In the new 50th anniversary book Black Butte Ranch: There is a Place, author Kathryn Graves Yoder’s love for the resort located north of Sisters spills over to readers. Through essays about the ranch’s history, natural beauty, residents and the people who’ve kept the ranch running, Yoder’s affection extends into a reverence for the land Black Butte Ranch was built on, which of course has a history far older than the resort’s 1970 opening date.
In the eighty-eight-page coffee table book, rich photos accompany the essays to portray Black Butte Ranch as the people who hold it close know it. There is a constant nod to legacy within the book, as many homes, experiences and memories are passed down between generations at Black Butte Ranch. And yet the book, like the ranch, welcomes newcomers to explore, too.
Yoder, a Sisters resident, herself holds tight ties to the ranch’s beginning. Her father, the late Robert “Bob” Muir Graves, a landscape architect who specialized in golf courses, designed Big Meadow at Black Butte Ranch, which is why Yoder’s mother, Mimi Graves, wrote the book’s introduction. “I was able to, from the time I was a little kid, watch the ranch evolve,” Yoder said. “A large portion of it was considered a swamp, which the Brooks Resources folks very thoughtfully transformed.”
Within the book, Yoder highlights how the Brooks Resources Corporation, which acquired and developed the area into Black Butte Ranch, was in many ways ahead of its time in its approach to construction. Tying into the book’s legacy motif are themes of stewardship, land management and a deep appreciation for nature.
Yoder’s first essay details the history of the ranch and the land, from its geologic beginnings, to the first people who called it home, the Northern Paiute nation. It was important to Yoder to tell the history of the land going back to its first inhabitants. In the book we hear from Wilson Wewa, a leading authority on Northern Paiute oral history, a Warm Springs elder and great-great grandson of Chief Paulina, for whom Paulina Springs and other local landmarks are named. “It’s a history that needs to be acknowledged and respected,” Yoder said.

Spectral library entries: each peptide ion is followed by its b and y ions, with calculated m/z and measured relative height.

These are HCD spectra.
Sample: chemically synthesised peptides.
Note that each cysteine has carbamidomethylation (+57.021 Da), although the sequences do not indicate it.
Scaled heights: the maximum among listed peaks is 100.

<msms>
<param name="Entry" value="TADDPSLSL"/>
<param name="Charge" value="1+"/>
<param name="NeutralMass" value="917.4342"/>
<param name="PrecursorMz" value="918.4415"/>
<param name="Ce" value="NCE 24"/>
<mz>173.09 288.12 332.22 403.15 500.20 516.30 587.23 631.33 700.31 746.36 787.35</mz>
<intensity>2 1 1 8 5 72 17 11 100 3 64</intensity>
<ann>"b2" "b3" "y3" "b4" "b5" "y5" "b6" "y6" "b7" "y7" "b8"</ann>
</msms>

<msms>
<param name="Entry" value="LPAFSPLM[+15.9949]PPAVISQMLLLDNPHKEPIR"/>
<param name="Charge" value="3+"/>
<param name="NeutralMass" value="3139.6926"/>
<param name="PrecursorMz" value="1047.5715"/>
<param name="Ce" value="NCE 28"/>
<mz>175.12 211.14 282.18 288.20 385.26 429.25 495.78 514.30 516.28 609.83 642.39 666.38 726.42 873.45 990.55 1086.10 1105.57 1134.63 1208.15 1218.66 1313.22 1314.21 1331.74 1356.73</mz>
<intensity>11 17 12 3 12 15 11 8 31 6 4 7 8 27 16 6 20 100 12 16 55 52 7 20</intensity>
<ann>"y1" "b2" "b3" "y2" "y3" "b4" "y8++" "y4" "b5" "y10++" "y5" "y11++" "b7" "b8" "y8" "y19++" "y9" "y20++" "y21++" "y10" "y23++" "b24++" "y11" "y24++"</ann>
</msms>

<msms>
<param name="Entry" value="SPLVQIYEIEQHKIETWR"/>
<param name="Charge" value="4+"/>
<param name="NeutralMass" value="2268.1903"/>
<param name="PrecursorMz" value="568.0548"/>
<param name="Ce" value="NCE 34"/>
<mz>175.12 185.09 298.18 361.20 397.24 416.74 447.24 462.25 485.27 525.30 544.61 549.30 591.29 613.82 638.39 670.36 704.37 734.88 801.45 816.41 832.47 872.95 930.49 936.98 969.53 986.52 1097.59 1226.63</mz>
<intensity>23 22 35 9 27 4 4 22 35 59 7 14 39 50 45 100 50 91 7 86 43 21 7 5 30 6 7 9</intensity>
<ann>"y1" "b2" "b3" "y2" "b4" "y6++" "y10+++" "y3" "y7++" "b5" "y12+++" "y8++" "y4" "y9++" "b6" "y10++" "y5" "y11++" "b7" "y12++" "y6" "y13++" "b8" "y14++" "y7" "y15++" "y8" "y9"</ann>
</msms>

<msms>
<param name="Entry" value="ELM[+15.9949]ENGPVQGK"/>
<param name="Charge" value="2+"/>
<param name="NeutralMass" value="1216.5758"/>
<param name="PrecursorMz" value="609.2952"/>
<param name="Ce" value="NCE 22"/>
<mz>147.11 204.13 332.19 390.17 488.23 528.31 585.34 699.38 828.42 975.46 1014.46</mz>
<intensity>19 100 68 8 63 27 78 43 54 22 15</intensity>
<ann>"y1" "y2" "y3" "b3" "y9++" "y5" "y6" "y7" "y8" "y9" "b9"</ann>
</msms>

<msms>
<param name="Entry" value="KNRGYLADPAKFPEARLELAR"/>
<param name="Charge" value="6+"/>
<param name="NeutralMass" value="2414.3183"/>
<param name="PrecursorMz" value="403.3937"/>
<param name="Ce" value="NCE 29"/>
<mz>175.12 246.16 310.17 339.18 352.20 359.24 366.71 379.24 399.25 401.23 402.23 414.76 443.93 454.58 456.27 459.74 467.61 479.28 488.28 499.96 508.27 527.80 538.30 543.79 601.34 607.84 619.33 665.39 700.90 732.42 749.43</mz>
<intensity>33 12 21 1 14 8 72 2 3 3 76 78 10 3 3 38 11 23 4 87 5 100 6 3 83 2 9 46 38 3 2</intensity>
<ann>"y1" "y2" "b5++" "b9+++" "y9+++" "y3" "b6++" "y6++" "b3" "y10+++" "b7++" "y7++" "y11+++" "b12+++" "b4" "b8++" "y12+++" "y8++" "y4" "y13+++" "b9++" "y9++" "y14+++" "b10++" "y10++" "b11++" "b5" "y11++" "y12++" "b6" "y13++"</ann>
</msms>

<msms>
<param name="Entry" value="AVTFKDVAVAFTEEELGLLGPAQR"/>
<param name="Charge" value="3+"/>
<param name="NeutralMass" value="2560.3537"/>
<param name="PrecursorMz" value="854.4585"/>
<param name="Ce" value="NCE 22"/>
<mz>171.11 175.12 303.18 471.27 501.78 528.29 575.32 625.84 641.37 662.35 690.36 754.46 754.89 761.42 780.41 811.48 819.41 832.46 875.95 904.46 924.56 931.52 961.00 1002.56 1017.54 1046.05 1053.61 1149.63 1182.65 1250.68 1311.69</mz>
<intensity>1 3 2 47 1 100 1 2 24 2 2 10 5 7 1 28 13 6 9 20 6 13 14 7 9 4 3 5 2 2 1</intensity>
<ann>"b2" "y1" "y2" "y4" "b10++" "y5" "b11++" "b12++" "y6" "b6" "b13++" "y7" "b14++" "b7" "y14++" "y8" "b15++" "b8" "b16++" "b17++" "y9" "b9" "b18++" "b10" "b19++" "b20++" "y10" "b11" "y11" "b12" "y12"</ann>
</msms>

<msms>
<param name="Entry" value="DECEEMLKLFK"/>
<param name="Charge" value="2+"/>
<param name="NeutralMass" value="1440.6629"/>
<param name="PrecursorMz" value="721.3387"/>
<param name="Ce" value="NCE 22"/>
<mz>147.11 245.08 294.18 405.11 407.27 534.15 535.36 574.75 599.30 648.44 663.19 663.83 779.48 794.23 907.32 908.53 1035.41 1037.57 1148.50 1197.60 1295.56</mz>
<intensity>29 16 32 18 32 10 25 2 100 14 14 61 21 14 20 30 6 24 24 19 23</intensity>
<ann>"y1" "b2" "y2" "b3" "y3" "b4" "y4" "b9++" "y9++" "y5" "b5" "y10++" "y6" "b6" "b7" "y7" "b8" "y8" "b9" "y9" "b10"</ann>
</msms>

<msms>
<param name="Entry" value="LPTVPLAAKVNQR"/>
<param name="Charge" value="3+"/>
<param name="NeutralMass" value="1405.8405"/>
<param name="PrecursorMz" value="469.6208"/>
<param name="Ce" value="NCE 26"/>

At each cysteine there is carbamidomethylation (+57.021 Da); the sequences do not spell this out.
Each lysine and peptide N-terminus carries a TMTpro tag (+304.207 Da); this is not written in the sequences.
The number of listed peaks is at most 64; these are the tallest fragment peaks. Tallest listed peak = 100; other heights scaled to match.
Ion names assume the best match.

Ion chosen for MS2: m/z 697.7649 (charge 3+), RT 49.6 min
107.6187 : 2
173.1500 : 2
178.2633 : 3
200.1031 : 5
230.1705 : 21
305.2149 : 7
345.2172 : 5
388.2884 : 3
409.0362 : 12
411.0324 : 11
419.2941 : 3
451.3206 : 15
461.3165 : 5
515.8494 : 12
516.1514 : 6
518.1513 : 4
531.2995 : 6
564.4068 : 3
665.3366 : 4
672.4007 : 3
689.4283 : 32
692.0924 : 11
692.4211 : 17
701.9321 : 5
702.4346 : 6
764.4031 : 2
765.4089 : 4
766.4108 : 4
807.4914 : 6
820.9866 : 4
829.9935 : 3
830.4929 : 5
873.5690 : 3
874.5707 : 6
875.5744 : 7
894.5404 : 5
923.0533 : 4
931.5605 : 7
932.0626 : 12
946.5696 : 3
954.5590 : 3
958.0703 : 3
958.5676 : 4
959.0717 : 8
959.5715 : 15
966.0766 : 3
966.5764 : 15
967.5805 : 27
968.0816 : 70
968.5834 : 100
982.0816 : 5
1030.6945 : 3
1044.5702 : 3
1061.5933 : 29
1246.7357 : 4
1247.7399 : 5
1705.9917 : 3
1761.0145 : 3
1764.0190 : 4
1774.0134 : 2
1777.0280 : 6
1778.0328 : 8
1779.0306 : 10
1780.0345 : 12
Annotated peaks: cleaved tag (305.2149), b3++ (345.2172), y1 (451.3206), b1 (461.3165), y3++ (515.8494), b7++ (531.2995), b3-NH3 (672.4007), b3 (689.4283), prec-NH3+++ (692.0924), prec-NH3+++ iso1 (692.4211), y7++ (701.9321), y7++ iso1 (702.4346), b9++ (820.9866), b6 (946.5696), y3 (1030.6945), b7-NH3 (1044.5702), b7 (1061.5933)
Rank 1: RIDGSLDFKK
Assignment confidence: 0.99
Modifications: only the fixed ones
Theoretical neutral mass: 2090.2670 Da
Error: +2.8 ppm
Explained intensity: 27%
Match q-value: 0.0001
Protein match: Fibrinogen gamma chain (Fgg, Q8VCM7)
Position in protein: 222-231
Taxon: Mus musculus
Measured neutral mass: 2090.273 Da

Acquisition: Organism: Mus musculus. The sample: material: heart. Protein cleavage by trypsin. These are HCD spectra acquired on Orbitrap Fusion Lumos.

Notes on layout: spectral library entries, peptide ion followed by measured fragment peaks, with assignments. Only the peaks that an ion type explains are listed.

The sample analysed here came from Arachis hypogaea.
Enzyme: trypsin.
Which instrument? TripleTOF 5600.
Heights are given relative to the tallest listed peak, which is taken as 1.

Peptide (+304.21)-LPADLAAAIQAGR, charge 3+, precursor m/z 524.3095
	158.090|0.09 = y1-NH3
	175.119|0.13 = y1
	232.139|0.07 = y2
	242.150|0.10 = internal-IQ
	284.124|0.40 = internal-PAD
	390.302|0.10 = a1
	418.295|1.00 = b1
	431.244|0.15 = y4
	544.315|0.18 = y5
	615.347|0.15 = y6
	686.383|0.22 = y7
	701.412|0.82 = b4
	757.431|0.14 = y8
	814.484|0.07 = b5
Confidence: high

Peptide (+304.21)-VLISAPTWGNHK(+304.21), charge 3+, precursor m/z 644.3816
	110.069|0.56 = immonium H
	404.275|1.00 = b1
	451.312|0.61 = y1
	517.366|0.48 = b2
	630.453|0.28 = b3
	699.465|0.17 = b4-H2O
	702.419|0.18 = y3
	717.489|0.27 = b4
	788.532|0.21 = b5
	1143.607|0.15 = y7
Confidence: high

In its modern history, Black Butte Ranch was often regarded as a hidden gem. Yoder spoke with the Brooks Resources team who started the ranch including Bob Harrison, Mike Hollern and Bill Smith, uncovering how the ranch’s first marketing campaign led by Smith took advantage of that “hidden gem” idea. Instead of focusing their spending on big advertising campaigns, the corporation invested in the ranch and relied a lot on word of mouth.
“The phrase Bill used is that ‘we just focused on celebrating the generosity of place,’” Yoder said. “The place just speaks for itself. There’s such a generosity of beauty.”
There’s a significant generosity of the ranch within the larger community, too, Yoder said. In addition to being the City of Sisters’ largest employer, Black Butte Ranch makes donations to organizations like Sisters School District each year. “Everybody that I interviewed had such a deep connection to the place, and they do a lot of volunteering to keep it clean and healthy and accessible for everyone,” Yoder said. “It’s a place that’s very welcoming.”
On the day of Yoder’s interview with Bend Magazine, she was heading to the ranch later that day, in honor of what would have been her father’s 90th birthday. She and her family planned to lunch at Robert’s Pub, named for her dad.
“It’s very … I still catch my breath when I turn around and look at Black Butte and the Cascade Range there,” Yoder said.
The essence of what makes Black Butte Ranch special, as captured within the book, will appeal not only to ranch residents but to history enthusiasts, nature lovers and explorers searching for a vacation destination. This coffee table book is a wonderful holiday gift.
Black Butte Ranch: There is a Place, essays by Kathryn Graves Yoder, is available for sale at Paulina Springs Books, Black Butte Ranch and online at blackbutteranchstore.com